A Peek Inside a Clinton Hill Favorite
Now THIS is one fantastic house. Or actually, make that two. The clapboard-clad twins on Waverly Avenue are among the oldest buildings in Clinton Hill, and if there is ever an argument for maintaining authentic clapboard siding, this is it! These houses are dripping with texture and history. I dare you to walk by and not do a double-take.
Lucky me — I got to go inside!
In the professional realm of history and preservation, I get to meet a lot of fascinating people who love their jobs — and who practice what they preach. Frampton Tolbert is a former colleague of mine, so you can imagine my excitement when I discovered that he and his partner Andrew rent an apartment in one of these two beauties. A staff member at the Historic Districts Council and a board member of the Victorian Society New York, Frampton knows a good old house when he sees one. And this one I had to see.
As you’ll notice, Frampton and Andrew have the coolest sense of style — mid-century antiques abound all over the place. It all provides a nice juxtaposition to the home’s old-world charm (the fireplaces! the floors!). This is definitely one of those “I’m not in New York” kinds of places. Or at least, “I’m not in New York in 2013.”
But New York in the 1840s? Absolutely. That’s when the Landmarks Preservation Commission claims the houses were built, and a quick survey of the conveyance records makes me think they’re right. The Brooklyn Daily Eagle notes that the section of Hamilton Street (as Waverly Avenue was known until the 1870s) between Lafayette and Fulton Streets officially opened around 1843, and my assumption is that the homes were built right around that time. They were definitely there in 1860, according to a fire insurance map from that year that I glanced at while visiting the Brooklyn Historical Society. The map shows a slew of little wooden houses all over Clinton Hill! So few are left; today, this area is mainly composed of bricks & brownstone.
Looking closely at the 1860 map, we can see our matching 3 1/2 story houses. Sitting alone, surrounded by vacant land. It’s incredible to think about that!
Historically, Waverly Avenue served a very specific purpose in Clinton Hill (which was commonly referred to as “The Hill” — the wealthy suburban retreat on the far outskirts of what was then the city of Brooklyn). Even in its early days, the neighborhood attracted people of high social standing, many of whom built large wooden villas on Clinton and Washington Avenues. The neigborhood’s wooden past was all but obliterated when masonry came into vogue and large brick and stone mansions and rowhouses replaced the earlier buildings. These are the ones you see on the avenues today. They are spectacular, and earned the neighborhood the moniker “Brooklyn’s Gold Coast.” As for Waverly Avenue — well, it developed mainly as a service street for the neighboring mansions. The rowhouses, carriage houses and other smaller service buildings along this street have always been more quaint than grand. As such, its one of the more charming streets in Clinton Hill.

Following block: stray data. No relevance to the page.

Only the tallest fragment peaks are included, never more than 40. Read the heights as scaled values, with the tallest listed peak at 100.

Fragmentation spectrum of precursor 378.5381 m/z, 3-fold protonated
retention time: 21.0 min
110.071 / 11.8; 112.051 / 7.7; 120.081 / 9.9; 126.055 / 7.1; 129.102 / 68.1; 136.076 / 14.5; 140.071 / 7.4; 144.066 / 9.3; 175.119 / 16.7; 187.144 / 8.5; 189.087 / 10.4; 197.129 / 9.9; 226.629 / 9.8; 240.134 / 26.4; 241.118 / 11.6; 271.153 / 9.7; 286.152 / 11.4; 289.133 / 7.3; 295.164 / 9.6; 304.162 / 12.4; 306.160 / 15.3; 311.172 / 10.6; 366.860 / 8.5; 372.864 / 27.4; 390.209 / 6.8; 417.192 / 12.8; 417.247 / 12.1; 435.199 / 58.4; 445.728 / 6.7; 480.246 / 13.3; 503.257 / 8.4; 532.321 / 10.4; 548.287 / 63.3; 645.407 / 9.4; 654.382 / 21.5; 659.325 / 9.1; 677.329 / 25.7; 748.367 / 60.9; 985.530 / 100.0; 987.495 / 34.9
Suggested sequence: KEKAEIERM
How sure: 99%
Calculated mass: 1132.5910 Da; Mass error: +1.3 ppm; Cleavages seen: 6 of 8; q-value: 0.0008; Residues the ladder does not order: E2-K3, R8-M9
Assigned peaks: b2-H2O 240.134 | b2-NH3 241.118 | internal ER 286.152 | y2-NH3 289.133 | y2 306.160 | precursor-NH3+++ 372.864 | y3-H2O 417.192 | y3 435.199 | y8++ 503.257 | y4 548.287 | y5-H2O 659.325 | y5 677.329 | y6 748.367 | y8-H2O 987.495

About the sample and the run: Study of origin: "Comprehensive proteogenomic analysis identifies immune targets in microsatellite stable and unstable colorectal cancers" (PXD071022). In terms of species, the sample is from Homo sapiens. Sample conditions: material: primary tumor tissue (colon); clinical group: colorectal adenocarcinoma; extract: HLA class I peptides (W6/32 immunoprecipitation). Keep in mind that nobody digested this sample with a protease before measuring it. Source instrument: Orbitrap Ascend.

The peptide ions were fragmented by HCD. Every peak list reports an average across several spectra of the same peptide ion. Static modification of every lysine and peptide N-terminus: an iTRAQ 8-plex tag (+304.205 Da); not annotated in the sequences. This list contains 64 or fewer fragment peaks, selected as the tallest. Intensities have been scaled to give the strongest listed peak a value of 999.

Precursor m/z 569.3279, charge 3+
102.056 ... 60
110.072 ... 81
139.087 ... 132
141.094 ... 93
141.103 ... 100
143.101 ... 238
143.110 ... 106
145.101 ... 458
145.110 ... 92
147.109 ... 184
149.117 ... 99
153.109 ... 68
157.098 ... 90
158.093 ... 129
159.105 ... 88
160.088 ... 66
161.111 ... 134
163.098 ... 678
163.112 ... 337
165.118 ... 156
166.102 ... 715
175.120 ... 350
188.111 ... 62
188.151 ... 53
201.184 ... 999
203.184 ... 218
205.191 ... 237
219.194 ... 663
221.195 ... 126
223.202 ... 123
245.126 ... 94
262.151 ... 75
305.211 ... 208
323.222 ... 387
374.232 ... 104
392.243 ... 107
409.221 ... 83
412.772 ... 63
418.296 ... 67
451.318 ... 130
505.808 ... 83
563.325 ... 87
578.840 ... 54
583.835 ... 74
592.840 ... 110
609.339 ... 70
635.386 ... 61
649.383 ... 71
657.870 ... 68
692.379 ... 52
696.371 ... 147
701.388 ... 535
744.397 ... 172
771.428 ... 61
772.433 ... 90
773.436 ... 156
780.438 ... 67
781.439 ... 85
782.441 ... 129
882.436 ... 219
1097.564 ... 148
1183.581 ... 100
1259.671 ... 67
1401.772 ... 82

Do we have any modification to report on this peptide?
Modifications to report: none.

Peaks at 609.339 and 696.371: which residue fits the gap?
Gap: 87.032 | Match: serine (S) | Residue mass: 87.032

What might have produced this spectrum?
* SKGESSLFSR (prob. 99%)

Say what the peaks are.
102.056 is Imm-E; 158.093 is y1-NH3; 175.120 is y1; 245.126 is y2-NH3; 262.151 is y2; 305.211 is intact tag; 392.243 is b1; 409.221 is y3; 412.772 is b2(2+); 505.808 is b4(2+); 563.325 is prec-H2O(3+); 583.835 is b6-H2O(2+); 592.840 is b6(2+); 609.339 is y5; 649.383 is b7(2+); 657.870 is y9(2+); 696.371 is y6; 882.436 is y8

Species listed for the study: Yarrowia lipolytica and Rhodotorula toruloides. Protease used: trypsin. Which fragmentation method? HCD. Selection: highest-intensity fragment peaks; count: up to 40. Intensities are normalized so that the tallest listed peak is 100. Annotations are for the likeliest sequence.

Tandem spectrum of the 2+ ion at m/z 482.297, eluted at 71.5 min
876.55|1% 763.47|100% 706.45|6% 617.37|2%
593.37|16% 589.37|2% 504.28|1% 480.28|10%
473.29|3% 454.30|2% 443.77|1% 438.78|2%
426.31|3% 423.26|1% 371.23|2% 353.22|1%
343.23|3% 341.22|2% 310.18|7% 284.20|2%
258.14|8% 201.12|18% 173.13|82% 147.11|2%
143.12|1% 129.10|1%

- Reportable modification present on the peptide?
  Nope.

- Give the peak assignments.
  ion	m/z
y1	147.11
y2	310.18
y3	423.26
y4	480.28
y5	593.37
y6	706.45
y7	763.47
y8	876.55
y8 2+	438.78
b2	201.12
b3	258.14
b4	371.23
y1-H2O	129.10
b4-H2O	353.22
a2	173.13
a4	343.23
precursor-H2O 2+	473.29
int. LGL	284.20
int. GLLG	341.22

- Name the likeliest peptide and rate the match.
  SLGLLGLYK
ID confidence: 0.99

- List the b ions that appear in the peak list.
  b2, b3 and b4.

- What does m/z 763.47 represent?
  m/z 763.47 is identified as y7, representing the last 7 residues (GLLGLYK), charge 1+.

I was able to locate a photo of our houses from 1941, when they both had more decorative, protruding cornices. Only one survives. My assumption is that these are not original, but rather were added around the time the fireplaces were installed. They are just too Victorian for the 1840s. This photo would have been taken a few decades before the neighborhood was redlined. My, how times change.
Frampton and Andrew had done a bit of research on their house and tipped me off to an interesting fact. A former tenant of the house was Lieutenant Colonel William H. DeBevoise, a Union officer in Brooklyn’s 14th Regiment during the Civil War. Having come from a prominent Brooklyn family, Colonel DeBevoise died in the house in 1886 around the age of 60. DeBevoise and his wife are both buried in Greenwood Cemetery.
Having come from a prominent Brooklyn family, DeBevoise was well-connected in Brooklyn society and was thus well-suited to Clinton Hill. In 1863, he was mentioned in a letter from Thomas Jefferson Whitman to his brother Walt Whitman: ”My old friend Bill DeBevoise is home sick with ‘weakness’ I suppose you might call it. He can hardly walk alone. He has been home about 2 weeks and has got so he can just get about a little.”
I’m not sure if there’s any truth to this, but it certainly paints a cute picture: Rumor has it that Love Lane in Brooklyn Heights was named for the many suiters of Sarah DeBevoise, who lived there with her uncles. She and her lovers would write their initials – love lines – on a nearby fence. Any relation to our William, I wonder?
I am excited to continue to research these houses, which have always been two of my absolute favorites. If anyone out there has more historic tidbits to share with the community, please do! As a thank you for opening their home to me, I’ve arranged for Frampton and Andrew to receive their tax photo in the mail. Here’s hoping they’ll share it when it arrives.
In the meantime, if you love Frampton as much I do, you can follow his other pursuits at midcenturymundane.com.